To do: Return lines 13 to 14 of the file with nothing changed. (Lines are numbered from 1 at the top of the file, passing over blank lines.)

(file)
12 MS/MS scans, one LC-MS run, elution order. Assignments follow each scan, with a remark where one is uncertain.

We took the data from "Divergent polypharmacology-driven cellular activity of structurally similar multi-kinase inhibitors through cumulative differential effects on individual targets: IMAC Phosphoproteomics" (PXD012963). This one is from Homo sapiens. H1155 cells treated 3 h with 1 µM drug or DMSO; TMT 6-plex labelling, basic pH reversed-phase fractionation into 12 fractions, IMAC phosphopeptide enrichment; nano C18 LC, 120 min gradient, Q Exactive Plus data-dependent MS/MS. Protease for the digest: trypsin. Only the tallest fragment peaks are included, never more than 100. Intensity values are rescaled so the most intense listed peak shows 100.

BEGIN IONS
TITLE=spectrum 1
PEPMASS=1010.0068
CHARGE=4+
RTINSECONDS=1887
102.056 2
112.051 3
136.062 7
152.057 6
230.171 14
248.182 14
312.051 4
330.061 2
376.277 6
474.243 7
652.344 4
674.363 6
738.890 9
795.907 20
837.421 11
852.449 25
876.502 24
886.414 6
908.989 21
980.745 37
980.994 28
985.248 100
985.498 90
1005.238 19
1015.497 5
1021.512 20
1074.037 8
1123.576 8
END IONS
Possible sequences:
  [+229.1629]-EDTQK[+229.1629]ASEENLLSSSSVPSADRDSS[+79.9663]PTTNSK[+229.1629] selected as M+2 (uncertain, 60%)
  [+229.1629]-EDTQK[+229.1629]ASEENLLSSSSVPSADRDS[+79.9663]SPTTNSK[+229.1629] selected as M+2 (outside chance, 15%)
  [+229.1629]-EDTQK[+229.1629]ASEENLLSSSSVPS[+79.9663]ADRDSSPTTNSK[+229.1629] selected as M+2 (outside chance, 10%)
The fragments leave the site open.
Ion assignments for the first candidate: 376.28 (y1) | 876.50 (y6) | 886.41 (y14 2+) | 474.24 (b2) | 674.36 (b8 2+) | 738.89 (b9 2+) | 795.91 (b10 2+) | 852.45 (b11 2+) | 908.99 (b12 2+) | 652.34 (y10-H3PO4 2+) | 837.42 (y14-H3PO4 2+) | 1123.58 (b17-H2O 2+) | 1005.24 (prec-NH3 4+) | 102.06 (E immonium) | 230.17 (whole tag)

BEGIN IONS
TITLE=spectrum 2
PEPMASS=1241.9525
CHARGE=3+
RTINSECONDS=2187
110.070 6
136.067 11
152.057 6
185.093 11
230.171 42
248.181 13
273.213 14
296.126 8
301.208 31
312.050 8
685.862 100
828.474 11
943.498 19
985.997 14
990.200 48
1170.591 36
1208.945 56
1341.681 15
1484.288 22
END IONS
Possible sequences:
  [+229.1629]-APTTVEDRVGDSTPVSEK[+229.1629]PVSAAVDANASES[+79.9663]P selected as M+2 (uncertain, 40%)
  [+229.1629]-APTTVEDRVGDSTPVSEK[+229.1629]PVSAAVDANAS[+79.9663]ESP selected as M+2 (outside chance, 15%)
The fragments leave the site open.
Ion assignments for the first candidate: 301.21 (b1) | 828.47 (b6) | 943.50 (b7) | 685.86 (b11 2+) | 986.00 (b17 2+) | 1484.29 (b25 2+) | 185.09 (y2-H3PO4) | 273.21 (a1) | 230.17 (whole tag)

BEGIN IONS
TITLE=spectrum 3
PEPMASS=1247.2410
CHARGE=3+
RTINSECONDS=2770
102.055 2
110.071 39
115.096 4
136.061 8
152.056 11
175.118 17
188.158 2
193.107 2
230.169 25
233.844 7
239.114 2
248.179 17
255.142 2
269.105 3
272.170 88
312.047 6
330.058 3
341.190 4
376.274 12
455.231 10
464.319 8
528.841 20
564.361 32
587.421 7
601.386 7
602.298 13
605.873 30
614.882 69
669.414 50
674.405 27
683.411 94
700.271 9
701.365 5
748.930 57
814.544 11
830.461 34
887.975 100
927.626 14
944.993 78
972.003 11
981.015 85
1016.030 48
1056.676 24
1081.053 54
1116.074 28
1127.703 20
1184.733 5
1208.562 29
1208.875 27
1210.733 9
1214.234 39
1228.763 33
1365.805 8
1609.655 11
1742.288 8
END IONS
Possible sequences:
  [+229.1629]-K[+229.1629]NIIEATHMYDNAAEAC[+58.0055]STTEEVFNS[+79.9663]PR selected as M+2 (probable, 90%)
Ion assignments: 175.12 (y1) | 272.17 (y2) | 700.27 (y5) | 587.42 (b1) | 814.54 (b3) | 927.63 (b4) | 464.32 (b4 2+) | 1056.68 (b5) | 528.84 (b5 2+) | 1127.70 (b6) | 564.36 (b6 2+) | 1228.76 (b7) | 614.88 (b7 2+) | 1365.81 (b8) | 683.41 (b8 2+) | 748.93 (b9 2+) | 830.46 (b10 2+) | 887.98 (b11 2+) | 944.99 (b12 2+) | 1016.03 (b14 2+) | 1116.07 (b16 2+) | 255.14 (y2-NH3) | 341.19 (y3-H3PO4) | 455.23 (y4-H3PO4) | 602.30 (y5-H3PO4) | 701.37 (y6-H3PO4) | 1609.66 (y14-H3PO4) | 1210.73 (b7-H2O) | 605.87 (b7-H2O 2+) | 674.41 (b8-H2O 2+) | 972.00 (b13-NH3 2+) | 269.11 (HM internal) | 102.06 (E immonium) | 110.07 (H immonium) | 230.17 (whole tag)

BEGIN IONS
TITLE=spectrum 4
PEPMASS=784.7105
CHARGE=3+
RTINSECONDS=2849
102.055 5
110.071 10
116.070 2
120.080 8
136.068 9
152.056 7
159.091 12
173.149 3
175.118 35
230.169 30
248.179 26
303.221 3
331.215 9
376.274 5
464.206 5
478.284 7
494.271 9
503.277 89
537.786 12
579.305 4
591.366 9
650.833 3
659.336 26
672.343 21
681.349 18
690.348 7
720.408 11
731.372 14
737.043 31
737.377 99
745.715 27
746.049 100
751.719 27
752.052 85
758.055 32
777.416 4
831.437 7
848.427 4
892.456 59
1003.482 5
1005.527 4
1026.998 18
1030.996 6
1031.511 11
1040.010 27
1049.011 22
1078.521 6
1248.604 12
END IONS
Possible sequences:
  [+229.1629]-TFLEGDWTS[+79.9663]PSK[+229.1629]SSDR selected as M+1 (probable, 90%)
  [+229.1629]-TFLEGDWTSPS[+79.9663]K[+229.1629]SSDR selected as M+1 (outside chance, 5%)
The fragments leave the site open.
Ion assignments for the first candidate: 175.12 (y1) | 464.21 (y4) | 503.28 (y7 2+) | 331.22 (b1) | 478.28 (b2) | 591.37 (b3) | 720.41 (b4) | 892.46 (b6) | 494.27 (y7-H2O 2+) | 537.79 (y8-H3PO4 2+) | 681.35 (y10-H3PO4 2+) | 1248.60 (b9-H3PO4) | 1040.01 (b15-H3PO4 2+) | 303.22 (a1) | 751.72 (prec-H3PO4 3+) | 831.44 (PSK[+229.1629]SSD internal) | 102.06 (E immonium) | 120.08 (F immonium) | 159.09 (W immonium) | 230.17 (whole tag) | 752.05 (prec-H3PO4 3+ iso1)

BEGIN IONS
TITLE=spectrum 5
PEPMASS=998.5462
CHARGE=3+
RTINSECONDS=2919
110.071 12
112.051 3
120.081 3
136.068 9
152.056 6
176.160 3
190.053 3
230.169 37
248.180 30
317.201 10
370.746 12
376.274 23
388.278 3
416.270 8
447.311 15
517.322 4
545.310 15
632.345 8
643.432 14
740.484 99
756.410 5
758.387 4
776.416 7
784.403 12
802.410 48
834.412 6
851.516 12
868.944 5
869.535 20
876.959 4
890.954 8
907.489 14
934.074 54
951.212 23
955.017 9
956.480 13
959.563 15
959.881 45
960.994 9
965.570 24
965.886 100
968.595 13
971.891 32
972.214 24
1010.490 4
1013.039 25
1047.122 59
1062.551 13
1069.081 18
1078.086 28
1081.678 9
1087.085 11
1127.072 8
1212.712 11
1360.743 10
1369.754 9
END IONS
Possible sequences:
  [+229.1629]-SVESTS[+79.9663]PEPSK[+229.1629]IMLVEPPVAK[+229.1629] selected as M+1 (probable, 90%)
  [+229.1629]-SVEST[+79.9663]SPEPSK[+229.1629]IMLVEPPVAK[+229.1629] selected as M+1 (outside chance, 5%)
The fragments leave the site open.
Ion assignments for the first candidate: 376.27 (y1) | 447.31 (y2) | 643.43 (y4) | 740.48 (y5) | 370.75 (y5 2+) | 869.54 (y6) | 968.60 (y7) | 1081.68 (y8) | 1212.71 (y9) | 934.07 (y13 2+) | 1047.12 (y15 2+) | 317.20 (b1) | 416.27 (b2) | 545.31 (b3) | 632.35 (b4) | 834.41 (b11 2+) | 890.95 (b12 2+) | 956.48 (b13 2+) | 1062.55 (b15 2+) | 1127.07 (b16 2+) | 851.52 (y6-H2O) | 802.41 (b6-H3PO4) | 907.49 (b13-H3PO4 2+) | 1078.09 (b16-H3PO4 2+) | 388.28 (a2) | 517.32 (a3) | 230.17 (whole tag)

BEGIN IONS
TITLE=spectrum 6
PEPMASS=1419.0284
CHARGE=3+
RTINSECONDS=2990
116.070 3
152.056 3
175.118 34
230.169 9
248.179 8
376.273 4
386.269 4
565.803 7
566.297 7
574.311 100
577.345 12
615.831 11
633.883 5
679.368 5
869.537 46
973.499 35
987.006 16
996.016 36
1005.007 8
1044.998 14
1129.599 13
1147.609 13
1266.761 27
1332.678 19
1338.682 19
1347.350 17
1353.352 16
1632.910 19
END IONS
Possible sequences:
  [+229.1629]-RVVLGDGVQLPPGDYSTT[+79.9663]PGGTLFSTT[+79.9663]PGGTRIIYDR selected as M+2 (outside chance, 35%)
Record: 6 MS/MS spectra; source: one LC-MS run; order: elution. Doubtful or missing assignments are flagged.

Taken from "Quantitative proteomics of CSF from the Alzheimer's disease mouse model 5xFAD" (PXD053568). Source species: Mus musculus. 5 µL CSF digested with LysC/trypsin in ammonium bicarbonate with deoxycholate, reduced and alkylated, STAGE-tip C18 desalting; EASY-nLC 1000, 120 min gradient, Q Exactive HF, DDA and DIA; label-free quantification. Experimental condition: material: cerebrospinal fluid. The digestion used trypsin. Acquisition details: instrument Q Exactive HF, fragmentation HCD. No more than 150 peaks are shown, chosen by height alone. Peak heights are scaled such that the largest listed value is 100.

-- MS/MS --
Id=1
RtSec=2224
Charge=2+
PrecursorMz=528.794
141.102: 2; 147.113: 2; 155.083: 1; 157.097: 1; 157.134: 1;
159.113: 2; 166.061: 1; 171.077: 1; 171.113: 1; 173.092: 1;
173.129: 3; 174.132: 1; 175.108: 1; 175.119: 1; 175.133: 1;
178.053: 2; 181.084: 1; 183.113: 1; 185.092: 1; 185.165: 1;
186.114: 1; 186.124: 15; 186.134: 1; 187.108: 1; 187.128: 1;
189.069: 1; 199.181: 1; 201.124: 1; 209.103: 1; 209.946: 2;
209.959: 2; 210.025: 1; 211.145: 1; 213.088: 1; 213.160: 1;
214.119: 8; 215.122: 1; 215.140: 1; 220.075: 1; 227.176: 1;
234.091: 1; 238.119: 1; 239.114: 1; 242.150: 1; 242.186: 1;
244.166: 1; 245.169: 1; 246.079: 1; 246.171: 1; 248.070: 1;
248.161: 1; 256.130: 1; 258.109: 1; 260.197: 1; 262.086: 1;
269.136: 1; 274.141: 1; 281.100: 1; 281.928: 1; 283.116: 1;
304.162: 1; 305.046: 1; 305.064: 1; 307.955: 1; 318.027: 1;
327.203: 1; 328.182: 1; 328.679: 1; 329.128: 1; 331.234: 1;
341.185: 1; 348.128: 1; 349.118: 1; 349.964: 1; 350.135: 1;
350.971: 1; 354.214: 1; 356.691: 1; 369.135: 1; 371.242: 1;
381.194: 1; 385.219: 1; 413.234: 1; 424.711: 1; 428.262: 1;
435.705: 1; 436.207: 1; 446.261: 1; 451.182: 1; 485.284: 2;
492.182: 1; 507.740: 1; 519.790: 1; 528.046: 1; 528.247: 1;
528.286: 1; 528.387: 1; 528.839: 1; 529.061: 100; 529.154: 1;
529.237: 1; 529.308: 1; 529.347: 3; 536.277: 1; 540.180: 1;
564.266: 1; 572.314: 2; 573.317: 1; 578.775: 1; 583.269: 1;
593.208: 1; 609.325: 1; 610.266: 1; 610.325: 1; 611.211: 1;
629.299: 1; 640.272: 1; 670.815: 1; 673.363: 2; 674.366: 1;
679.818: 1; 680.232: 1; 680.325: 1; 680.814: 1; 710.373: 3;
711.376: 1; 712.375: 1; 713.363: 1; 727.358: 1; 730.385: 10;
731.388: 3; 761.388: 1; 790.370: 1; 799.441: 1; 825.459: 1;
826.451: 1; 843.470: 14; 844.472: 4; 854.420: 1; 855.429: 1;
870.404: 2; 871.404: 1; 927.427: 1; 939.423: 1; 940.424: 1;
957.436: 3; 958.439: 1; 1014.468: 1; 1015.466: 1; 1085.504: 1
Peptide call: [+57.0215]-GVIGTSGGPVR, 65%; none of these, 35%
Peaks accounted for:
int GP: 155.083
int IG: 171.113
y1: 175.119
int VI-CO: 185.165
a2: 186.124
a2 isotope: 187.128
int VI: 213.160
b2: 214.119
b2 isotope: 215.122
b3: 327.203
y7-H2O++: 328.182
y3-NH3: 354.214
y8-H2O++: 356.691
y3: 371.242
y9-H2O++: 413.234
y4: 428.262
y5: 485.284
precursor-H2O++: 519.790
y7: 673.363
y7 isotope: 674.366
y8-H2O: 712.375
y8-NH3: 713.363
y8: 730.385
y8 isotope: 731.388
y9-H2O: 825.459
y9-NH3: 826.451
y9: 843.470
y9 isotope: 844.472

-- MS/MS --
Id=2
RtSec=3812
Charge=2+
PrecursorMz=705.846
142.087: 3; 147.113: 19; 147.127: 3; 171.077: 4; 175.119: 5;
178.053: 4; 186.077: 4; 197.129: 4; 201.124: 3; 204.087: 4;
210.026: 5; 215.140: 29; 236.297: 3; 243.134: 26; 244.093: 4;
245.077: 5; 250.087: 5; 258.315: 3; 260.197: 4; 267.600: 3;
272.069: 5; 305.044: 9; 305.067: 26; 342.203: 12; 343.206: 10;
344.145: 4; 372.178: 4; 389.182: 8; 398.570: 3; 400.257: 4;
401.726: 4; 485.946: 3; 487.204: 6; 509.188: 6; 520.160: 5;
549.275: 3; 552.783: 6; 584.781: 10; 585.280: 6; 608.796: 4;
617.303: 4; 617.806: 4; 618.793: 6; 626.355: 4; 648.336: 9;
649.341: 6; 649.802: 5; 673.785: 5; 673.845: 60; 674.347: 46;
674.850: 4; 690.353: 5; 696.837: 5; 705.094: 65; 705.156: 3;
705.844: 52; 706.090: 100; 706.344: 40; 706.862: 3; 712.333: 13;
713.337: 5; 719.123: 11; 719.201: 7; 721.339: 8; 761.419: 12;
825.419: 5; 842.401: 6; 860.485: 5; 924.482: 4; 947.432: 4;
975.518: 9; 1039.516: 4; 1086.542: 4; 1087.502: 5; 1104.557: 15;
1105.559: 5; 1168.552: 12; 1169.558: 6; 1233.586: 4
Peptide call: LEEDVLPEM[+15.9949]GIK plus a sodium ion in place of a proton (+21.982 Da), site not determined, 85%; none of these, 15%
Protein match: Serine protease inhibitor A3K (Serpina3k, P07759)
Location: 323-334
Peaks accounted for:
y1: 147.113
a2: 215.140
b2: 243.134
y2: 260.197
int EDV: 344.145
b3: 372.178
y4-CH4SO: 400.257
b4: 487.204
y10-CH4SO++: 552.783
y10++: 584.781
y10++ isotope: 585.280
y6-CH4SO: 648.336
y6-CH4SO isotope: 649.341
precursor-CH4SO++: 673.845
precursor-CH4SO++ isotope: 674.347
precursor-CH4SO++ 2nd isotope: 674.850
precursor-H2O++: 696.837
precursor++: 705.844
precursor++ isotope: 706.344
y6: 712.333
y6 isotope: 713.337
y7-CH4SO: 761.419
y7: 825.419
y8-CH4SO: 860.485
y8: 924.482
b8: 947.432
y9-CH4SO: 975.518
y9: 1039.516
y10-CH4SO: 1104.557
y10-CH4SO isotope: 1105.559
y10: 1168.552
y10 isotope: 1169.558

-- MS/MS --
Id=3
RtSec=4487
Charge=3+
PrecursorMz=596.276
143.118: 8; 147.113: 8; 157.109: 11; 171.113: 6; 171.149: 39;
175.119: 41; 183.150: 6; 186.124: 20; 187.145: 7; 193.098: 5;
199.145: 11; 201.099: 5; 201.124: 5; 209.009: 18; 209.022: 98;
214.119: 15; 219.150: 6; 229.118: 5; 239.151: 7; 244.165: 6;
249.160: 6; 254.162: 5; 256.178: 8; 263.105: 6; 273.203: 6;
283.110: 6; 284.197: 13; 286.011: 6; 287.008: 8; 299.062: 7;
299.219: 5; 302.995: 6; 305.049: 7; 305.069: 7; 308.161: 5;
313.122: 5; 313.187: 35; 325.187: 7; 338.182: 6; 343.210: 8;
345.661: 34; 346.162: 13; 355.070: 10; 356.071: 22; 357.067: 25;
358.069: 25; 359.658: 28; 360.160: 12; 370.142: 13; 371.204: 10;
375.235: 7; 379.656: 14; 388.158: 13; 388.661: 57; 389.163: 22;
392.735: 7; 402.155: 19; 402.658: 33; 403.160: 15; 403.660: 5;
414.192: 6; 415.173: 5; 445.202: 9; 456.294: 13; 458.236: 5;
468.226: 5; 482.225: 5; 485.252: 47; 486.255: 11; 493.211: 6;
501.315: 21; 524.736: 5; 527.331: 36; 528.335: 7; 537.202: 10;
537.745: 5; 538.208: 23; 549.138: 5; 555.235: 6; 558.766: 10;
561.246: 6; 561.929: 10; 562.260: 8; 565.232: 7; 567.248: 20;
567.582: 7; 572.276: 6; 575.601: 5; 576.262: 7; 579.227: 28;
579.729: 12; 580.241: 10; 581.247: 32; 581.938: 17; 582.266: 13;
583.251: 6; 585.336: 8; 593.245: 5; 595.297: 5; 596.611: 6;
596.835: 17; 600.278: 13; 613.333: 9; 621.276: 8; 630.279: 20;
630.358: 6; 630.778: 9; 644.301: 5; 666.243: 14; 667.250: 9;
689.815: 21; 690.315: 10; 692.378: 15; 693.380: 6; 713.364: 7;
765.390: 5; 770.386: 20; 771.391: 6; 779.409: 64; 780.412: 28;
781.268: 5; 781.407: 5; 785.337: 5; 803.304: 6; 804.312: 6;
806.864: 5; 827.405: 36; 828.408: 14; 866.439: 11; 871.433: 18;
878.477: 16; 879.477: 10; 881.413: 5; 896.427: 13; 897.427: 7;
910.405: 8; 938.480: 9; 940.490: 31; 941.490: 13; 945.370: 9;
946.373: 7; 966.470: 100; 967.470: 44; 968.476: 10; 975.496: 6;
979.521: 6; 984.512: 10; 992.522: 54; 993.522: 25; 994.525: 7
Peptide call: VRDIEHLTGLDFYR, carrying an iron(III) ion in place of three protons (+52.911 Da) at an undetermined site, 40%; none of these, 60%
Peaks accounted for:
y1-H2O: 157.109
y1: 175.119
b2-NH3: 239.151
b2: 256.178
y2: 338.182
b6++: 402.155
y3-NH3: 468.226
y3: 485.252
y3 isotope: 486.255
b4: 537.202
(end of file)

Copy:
248.182 14
312.051 4